After installing the new hd. what kind of software will I need to have to load windows on it? The reason I ask is because my brother in law had a repair shop put a new drive in one of his older pc's and wanted more money to load windows back in it. Well he said no that he could do it but He could not do it.He had a widows 98 restore cd and It would hang up before finishing loading. That box is still in the closet. I hope that is not my fate also with this project. So what is the trick?
lm 10730

#5 acklan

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Posted 01 February 2006 - 12:03 AM

Hi all. Mind if I jump in?
First take that thing outside and blow all the dust out. Heat kills computers.
Second, download and run Everest. It will tell you about your computer.
Third, create a folder on your computer, and download Digital Dolly into it. Unzip it into the same folder. With your CD burning software burn an .iso image of the files to CD. Once made this prgram has a drive imaging software that will allow you to copy your old drive to your new drive. Use the help button at the bottom of each features page.
I am assuming your old drive still works to some degree.

Edited by acklan, 01 February 2006 - 12:03 AM.

"2007 & 2008 Windows Shell/User Award"

#6 myzr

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Posted 01 February 2006 - 12:36 AM

Thanks for that acklan. However my drive is sitting on the desk next to me. I do have another newer pc in home so as not completely down for the count. All critical data has been saved on flash drives and cds. Well pics of grandbabies is critical in my world. As far as the dust I vacuumed that out already and I'm betting that might have been strike two? Endeavor to persevere.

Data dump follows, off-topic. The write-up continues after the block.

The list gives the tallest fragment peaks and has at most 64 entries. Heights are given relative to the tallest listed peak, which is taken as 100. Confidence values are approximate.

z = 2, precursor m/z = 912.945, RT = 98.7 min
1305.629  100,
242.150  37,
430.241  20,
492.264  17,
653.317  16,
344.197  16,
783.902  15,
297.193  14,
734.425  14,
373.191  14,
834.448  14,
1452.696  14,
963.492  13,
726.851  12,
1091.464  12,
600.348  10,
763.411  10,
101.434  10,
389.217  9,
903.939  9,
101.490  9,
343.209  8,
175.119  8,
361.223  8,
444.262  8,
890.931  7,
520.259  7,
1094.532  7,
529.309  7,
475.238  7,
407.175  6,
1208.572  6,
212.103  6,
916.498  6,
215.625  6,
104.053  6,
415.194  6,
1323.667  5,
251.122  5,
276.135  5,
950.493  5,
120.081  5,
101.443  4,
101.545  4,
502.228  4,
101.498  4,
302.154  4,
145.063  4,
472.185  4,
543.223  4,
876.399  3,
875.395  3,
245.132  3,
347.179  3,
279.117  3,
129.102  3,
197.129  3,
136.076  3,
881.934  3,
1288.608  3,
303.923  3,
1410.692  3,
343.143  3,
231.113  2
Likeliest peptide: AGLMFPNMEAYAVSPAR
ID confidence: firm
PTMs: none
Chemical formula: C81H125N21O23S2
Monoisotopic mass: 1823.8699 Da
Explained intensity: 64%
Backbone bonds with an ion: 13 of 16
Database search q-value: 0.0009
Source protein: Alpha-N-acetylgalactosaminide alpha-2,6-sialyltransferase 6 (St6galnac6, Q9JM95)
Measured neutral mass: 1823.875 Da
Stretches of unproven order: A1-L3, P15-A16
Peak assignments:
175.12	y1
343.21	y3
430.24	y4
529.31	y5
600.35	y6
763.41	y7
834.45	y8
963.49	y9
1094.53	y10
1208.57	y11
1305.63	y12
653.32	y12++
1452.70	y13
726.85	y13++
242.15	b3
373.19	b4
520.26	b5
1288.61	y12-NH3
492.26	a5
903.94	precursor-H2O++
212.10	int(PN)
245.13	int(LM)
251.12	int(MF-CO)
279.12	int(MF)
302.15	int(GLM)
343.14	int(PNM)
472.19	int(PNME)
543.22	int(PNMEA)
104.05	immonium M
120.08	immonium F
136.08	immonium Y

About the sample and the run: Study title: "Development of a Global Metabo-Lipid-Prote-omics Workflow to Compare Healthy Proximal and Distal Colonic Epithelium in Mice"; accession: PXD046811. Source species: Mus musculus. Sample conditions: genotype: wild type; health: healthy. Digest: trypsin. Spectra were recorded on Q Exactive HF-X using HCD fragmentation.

lm 10730

#7 acklan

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Posted 01 February 2006 - 12:45 AM

Can you retrieve the data? Did you just want to make a clean install? If the later and you don't have '98 yet consider Win2000 Pro. It is a much better OD than Win9X . You don't need an OS installed to use Digital Dolly. Sorry just rambling.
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#8 phawgg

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Posted 01 February 2006 - 04:28 AM

After installing the new hd. what kind of software will I need to have to load windows on it?

The software sold by Microsoft.
Either a Retail full version or
an OEM version.

Avoid Restore CDs (as you mentioned) because they are specific to individual machines.
Avoid Upgrade CDs because they require a previous version of windows already installed on HD.
Avoid "Copies of OEM or Retail" because the license key code is probable not available to use
when you need to update the win98, win2000, winME or winXP.

win98SE or win2000pro stand out as probably the best fit.

Although I have used winXP on old (like AMD K6) PCs successfully,